J.P. Morgan Vice President, Data Scientist Lead
Institut national polytechnique de Toulouse Doctor of Philosophy (Ph.D.), Signal Processing
Current Time 0:00
/
Duration Time -:-
Progress: NaN%

How did you get to where you are today? What is your story? What incidents and experiences shaped your career path?

Summarized By: Jeff Musk on Sat Jan 11 2020
Starting from my PhD. I finished my PhD four years ago in France. My research topic is about Inverse problems in image processing on machine learning and after that, I did a one-year postdoc in the University of Cambridge. And then I moved to the US Duke University for one year postdoc. And then I finished my career in academia then moved to industry to Simmons Research in Princeton for one year. And since last year I joined JP Morgan AI research. That's basically how I arrived here today. 

What are the responsibilities and decisions that you handle at work? Discuss weekly hours you spend in the office, for work travel, and working from home.

Based on experience at: Vice President, Data Scientist Lead, J.P. Morgan
Summarized By: Jeff Musk on Sat Jan 11 2020
So basically here we are trying to automate Machine Learning for various problems, financial problems here in a bank. Data Scientists are trying to design different Machine Learning models on time series forecasting problems. I travel basically for conferences twice a year and each time, one week. I mostly work from office. I seldom work from home. Maybe once a month. Yeah. So every day for eight hours I'm in the office.

What tools (software programs, frameworks, models, algorithms, languages) do you use at work? Do you prefer certain tools more than the others? Why?

Based on experience at: Vice President, Data Scientist Lead, J.P. Morgan
Summarized By: Jeff Musk on Sat Jan 11 2020
Currently, the programming language I'm more comfortable is Python and models most its internal. Models? all classical regression models. For different tools. maybe I prefer TensorFlow and PyTorch. Currently, we don't have a preference for deep learning models as we're trying to check whether it brings some benefits. For example, I have used some temporal convolutional networks. So this network comes from speed processing area of years ago. 

What things do you like about your job? Were there any pleasant surprises?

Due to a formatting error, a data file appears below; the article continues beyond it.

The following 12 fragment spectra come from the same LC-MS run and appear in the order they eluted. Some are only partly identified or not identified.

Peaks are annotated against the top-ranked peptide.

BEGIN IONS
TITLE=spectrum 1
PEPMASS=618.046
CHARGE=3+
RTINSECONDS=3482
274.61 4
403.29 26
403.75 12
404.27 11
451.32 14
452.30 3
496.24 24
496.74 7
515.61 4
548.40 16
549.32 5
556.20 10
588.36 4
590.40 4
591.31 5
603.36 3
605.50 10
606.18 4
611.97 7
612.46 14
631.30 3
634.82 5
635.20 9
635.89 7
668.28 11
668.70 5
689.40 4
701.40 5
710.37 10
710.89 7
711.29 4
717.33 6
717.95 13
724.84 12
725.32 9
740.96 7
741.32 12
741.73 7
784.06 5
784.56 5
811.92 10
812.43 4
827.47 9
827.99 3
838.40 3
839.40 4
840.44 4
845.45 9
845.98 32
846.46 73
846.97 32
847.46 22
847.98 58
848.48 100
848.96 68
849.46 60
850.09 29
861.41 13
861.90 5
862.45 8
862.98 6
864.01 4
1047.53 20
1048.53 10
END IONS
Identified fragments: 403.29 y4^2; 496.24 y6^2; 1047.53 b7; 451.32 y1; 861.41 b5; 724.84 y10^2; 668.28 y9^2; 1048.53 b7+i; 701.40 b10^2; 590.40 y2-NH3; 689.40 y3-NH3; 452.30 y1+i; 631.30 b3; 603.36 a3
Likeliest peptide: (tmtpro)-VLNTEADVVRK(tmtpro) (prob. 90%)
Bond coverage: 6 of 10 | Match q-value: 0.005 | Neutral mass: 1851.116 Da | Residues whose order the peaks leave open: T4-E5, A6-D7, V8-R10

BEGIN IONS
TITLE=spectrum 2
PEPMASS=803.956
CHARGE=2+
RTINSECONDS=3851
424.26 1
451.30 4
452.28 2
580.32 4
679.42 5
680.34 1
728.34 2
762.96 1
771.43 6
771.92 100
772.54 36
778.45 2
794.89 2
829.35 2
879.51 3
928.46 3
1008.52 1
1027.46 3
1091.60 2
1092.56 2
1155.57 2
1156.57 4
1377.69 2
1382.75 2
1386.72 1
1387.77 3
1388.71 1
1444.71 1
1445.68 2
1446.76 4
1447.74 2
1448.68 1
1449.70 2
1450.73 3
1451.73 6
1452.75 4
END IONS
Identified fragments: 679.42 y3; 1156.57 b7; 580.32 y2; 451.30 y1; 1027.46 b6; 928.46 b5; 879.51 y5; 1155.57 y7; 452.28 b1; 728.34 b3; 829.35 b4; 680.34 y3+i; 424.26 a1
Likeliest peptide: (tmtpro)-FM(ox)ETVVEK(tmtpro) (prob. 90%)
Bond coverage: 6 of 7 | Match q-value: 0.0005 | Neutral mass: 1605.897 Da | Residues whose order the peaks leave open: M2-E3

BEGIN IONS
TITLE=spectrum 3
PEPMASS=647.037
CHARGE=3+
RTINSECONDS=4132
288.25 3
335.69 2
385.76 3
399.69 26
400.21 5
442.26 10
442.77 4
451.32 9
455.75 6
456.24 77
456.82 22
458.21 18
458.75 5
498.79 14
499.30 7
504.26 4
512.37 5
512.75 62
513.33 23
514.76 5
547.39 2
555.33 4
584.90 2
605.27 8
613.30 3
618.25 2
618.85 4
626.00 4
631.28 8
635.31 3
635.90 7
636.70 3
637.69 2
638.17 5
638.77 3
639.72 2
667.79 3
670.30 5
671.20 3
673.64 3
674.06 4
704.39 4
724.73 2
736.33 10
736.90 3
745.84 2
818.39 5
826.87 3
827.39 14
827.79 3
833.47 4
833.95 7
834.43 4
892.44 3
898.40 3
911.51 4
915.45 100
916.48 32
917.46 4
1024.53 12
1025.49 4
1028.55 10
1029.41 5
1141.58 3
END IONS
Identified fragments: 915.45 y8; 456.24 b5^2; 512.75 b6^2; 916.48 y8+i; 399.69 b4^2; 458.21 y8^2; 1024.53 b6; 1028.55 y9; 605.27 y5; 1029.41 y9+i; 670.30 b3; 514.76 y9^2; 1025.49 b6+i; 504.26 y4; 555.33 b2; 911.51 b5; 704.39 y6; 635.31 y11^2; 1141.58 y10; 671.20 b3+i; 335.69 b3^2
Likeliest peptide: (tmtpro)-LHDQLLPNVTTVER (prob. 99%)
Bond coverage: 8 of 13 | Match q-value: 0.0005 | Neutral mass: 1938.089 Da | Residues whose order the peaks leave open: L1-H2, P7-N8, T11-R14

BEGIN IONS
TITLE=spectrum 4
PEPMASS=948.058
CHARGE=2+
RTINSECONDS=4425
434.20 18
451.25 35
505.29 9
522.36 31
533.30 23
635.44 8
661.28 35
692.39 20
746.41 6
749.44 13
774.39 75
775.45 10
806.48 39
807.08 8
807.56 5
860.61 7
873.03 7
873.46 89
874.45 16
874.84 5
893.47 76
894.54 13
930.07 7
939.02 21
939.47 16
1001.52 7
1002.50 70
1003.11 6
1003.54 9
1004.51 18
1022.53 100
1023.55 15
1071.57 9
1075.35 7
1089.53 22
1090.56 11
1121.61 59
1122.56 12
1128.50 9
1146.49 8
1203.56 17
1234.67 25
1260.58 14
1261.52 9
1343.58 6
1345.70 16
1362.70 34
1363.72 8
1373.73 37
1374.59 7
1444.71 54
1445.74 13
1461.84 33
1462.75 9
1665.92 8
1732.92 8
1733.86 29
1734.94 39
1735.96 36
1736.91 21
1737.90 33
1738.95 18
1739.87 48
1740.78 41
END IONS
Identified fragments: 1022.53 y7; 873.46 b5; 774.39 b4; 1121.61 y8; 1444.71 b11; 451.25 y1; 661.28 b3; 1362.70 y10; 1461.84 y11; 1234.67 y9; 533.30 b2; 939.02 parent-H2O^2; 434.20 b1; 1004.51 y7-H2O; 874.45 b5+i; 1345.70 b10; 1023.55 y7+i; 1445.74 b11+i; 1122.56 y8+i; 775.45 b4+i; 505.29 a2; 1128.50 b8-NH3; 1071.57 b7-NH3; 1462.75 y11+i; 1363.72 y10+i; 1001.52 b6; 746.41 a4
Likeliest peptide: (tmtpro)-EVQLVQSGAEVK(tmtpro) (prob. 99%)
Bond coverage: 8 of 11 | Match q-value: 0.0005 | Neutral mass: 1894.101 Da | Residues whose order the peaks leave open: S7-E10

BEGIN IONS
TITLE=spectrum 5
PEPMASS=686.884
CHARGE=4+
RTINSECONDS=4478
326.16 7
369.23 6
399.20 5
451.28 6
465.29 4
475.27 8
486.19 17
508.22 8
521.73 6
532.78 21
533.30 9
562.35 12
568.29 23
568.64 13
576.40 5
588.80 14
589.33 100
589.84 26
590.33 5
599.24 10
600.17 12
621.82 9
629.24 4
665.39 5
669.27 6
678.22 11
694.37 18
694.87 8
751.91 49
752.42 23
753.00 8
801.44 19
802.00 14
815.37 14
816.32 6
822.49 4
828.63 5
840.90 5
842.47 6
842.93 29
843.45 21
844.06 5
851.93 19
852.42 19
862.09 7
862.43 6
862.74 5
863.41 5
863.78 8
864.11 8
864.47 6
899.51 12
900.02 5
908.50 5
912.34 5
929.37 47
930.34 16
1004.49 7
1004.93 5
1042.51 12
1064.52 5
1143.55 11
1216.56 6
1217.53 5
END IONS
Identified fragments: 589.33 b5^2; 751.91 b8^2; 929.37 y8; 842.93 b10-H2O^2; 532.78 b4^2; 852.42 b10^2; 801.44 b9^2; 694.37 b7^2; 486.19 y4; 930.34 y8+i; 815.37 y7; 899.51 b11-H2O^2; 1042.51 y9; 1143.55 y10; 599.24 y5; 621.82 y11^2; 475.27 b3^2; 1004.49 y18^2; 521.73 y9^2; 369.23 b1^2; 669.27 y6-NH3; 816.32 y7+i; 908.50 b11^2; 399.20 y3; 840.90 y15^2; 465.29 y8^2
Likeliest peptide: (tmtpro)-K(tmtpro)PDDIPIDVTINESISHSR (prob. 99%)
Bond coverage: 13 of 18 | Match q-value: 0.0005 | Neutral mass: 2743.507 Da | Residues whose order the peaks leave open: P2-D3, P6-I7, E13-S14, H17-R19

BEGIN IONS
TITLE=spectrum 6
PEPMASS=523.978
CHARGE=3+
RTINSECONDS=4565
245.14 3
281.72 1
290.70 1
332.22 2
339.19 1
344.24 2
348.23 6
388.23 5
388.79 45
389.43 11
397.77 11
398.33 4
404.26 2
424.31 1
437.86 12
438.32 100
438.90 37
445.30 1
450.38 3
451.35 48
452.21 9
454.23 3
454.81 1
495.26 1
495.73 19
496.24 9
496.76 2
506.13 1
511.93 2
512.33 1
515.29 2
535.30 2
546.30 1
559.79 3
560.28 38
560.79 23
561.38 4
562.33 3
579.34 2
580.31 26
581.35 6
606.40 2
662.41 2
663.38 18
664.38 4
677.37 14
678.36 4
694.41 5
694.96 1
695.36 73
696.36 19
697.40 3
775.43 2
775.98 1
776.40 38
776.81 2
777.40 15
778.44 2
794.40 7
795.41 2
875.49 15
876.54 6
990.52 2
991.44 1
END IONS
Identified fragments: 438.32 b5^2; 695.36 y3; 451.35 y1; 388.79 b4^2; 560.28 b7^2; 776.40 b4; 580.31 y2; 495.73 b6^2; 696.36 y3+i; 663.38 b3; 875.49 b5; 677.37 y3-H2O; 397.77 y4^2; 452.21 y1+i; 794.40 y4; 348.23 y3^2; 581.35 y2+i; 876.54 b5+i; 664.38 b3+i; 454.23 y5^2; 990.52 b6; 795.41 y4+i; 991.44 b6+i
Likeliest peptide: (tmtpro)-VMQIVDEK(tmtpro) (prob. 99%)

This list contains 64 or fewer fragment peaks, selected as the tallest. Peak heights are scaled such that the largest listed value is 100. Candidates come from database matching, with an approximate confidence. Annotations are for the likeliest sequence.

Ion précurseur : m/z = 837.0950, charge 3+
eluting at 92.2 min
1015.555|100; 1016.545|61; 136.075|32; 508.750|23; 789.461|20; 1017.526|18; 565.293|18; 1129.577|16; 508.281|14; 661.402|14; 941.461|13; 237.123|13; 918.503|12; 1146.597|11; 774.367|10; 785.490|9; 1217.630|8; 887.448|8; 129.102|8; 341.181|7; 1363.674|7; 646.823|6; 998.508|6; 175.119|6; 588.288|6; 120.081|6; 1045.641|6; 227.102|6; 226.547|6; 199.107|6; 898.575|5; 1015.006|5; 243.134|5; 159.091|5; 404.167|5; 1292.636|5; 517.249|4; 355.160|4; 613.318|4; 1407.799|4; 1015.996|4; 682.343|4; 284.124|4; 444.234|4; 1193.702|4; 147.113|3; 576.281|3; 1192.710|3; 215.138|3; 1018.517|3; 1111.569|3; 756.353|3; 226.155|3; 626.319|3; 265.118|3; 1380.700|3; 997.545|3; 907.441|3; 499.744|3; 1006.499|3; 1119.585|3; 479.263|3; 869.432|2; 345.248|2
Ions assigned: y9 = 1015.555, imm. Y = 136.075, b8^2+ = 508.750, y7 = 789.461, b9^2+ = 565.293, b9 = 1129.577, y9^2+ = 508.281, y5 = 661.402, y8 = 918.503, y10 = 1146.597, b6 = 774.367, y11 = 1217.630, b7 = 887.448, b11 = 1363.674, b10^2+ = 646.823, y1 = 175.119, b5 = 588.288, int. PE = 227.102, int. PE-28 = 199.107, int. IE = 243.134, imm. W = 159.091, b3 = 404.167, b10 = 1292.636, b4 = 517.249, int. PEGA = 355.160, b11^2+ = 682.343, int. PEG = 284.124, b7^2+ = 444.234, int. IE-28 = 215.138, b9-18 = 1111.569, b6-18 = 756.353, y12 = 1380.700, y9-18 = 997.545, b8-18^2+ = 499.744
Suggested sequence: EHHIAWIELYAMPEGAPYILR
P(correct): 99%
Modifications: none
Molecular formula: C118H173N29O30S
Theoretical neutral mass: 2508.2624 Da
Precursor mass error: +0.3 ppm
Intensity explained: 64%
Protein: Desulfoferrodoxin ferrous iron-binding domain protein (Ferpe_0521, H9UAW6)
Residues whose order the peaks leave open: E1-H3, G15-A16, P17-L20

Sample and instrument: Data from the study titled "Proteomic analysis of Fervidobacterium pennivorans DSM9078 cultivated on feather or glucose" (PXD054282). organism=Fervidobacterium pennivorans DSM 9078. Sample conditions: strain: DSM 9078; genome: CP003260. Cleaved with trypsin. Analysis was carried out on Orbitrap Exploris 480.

Based on experience at: Vice President, Data Scientist Lead, J.P. Morgan
Summarized By: Jeff Musk on Sat Jan 11 2020
Things that I like here is you have very practical business problems. You have massive real data. If you follow the policies, you can try to leverage that. And you have people from different backgrounds. With them, you can work as a team and you can learn from each other.

What are the job titles of people you routinely work with inside and outside of your organization? What approaches do you find to be effective in working with them?

Based on experience at: Vice President, Data Scientist Lead, J.P. Morgan
Summarized By: Jeff Musk on Sat Jan 11 2020
The career path here is analyst, associate, VP, ED executive director, and the MD, managing director. And some C suite like CEO.  

What major challenges do you face in your job and how do you handle them? Can you discuss a few accomplishments?

Based on experience at: Vice President, Data Scientist Lead, J.P. Morgan
Summarized By: Jeff Musk on Sat Jan 11 2020
One major challenge is you have to formulate a business problem into a scientific problem in which you can leverage your expertise to solve it. Um, yeah. For example, for some financial data. I cannot talk about details like to predict the stock price, you have to collect a lot of data. And the data is kind of dirty. You have to do a lot of processing and to do the processing, you need domain knowledge, which you don't have. So you have to talk with business people or financial people to quickly learn the domain knowledge to do the processing. That's something we have accomplished. This is a major challenge.